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Childhood Bullying and Labor Market Outcomes in The United States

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  • Swati Mukerjee

    () (Bentley University)

Abstract

This paper contributes to a nascent economic literature on bullying. Using the National Longitudinal Survey of Youth 1997 data, I explored the relationship between childhood bullying and later earnings. Since males and females are usually subject to different kinds of bullying and coping strategies vary with age, I distinguished between pre-teen and teenage bullying by gender. After delineating the pathways by which being bullied could potentially lead to lower earnings, the analysis first considered the probability of being bullied either as a teenager or before the age of 12. Next, after a simple ordinary least squares analysis of a human capital earnings function, a detailed propensity score analysis with multiple matching schemes was undertaken separately for males and females, further subdivided by when bullying had occurred. Results indicated males bullied as teenagers had earnings 23% lower than their non-bullied counterparts. Females did not suffer this penalty, nor did children who were bullied only below the age of 12. However, being bullied in childhood increased significantly the probability of being bullied later. In terms of human capital formation and possible impact on later productivity, teen bullying may be affecting men the most. Current findings may also be useful in encouraging a targeted focus on those who may be in greater danger of being bullied. Children who have changed schools several times, males with a learning disability, or a vision, speech or hearing problem, and females with some kind of deformity would be targeted significantly more.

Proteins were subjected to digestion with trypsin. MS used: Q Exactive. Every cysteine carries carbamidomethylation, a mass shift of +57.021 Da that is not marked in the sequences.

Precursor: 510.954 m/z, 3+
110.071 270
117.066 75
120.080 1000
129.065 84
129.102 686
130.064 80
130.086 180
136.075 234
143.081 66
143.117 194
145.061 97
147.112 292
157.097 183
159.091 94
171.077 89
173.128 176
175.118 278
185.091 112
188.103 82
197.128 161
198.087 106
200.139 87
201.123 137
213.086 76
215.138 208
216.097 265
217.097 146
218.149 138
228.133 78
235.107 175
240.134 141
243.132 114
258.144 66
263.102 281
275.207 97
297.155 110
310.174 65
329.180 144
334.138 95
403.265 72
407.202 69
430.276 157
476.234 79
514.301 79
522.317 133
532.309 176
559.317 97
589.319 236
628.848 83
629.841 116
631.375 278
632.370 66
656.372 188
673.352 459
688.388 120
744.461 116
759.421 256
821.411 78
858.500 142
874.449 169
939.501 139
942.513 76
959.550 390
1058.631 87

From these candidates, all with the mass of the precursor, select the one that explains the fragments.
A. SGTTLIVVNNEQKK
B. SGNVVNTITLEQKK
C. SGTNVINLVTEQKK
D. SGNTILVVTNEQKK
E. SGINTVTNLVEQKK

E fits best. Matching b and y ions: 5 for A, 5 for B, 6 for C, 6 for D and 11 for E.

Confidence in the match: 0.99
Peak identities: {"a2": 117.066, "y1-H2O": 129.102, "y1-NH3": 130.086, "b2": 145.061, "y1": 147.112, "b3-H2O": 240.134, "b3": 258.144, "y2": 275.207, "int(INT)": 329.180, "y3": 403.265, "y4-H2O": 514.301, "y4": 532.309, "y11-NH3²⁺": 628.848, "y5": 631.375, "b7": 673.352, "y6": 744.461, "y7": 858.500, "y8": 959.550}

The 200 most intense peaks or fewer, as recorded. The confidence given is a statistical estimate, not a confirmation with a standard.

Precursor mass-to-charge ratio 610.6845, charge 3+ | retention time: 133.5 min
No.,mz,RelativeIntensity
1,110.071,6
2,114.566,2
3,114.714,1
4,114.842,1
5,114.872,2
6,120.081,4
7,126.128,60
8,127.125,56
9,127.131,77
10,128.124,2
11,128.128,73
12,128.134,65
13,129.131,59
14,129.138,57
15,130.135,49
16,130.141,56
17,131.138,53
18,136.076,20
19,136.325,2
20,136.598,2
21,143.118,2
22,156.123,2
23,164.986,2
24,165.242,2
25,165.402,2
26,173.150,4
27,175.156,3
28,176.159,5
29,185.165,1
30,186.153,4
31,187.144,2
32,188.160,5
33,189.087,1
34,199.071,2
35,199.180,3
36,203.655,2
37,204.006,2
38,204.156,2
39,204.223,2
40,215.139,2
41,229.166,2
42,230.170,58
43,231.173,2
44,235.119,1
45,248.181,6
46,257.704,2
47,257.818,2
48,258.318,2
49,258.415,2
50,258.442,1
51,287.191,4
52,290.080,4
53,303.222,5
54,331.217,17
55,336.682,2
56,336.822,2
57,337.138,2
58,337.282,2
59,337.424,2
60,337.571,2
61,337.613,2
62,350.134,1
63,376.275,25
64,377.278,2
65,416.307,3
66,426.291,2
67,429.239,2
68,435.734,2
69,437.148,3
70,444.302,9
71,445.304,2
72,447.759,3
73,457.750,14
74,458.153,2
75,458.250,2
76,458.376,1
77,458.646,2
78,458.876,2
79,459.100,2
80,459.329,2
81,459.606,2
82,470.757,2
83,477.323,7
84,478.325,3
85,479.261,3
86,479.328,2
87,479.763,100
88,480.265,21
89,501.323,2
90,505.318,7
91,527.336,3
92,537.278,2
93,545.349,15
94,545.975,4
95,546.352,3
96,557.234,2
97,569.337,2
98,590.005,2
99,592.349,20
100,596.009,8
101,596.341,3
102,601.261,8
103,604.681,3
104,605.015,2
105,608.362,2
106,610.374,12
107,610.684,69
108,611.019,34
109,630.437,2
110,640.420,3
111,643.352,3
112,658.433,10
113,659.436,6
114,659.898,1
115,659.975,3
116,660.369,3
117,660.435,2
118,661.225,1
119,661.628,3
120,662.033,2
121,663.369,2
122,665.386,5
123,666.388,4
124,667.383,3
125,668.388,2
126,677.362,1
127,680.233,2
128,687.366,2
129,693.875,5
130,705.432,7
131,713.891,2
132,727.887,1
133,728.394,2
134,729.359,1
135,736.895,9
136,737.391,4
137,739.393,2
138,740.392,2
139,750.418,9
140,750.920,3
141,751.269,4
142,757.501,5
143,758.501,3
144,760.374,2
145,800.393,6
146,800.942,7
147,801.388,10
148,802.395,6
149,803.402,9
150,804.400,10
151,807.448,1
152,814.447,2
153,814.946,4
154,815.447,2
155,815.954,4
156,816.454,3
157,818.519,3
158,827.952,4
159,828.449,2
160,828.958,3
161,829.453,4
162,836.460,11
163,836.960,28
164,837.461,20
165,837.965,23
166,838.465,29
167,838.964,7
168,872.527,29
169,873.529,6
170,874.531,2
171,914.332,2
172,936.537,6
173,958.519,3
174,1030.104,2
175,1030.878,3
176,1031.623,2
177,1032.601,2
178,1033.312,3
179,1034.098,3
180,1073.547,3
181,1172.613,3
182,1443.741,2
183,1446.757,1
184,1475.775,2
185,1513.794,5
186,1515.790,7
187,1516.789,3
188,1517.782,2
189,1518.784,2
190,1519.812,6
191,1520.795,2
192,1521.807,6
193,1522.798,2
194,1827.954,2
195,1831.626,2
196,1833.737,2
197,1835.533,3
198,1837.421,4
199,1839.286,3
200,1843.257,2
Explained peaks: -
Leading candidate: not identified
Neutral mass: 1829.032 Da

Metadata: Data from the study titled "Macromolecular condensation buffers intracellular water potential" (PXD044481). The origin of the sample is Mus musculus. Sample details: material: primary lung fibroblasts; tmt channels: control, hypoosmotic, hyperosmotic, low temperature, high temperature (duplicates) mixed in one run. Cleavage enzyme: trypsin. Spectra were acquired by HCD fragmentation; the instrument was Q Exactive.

Suggested Citation

  • Swati Mukerjee, 2018. "Childhood Bullying and Labor Market Outcomes in The United States," Atlantic Economic Journal, Springer;International Atlantic Economic Society, vol. 46(3), pages 313-335, September.
  • Handle: RePEc:kap:atlecj:v:46:y:2018:i:3:d:10.1007_s11293-018-9587-5
    DOI: 10.1007/s11293-018-9587-5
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    References listed on IDEAS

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    1. Brown, Sarah & Taylor, Karl, 2008. "Bullying, education and earnings: Evidence from the National Child Development Study," Economics of Education Review, Elsevier, vol. 27(4), pages 387-401, August.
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    3. repec:pri:cheawb:case_paxson_economic_status_paper is not listed on IDEAS
    4. Nick Drydakis, 2014. "Bullying at school and labour market outcomes," International Journal of Manpower, Emerald Group Publishing, vol. 35(8), pages 1185-1211, October.
    5. Le, Anh T. & Miller, Paul W. & Heath, Andrew C. & Martin, Nick, 2005. "Early childhood behaviours, schooling and labour market outcomes: estimates from a sample of twins," Economics of Education Review, Elsevier, vol. 24(1), pages 1-17, February.
    6. repec:pri:cheawb:case_paxson_economic_status_paper.pdf is not listed on IDEAS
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    11. Anne Case & Darren Lubotsky & Christina Paxson, 2002. "Economic Status and Health in Childhood: The Origins of the Gradient," American Economic Review, American Economic Association, vol. 92(5), pages 1308-1334, December.
    12. McDonough, P. & Duncan, G.J. & Williams, D. & House, J., 1997. "Income dynamics and adult mortality in the United States, 1972 through 1989," American Journal of Public Health, American Public Health Association, vol. 87(9), pages 1476-1483.
    13. Harriet Orcutt Duleep, 1986. "Measuring the Effect of Income on Adult Mortality Using Longitudinal Administrative Record Data," Journal of Human Resources, University of Wisconsin Press, vol. 21(2), pages 238-251.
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    Cited by:

    1. Ronald DeBeaumont & Robert Girtz, 2019. "The Mediation Effect of Self-Esteem on Weight and Earnings," Atlantic Economic Journal, Springer;International Atlantic Economic Society, vol. 47(4), pages 415-427, December.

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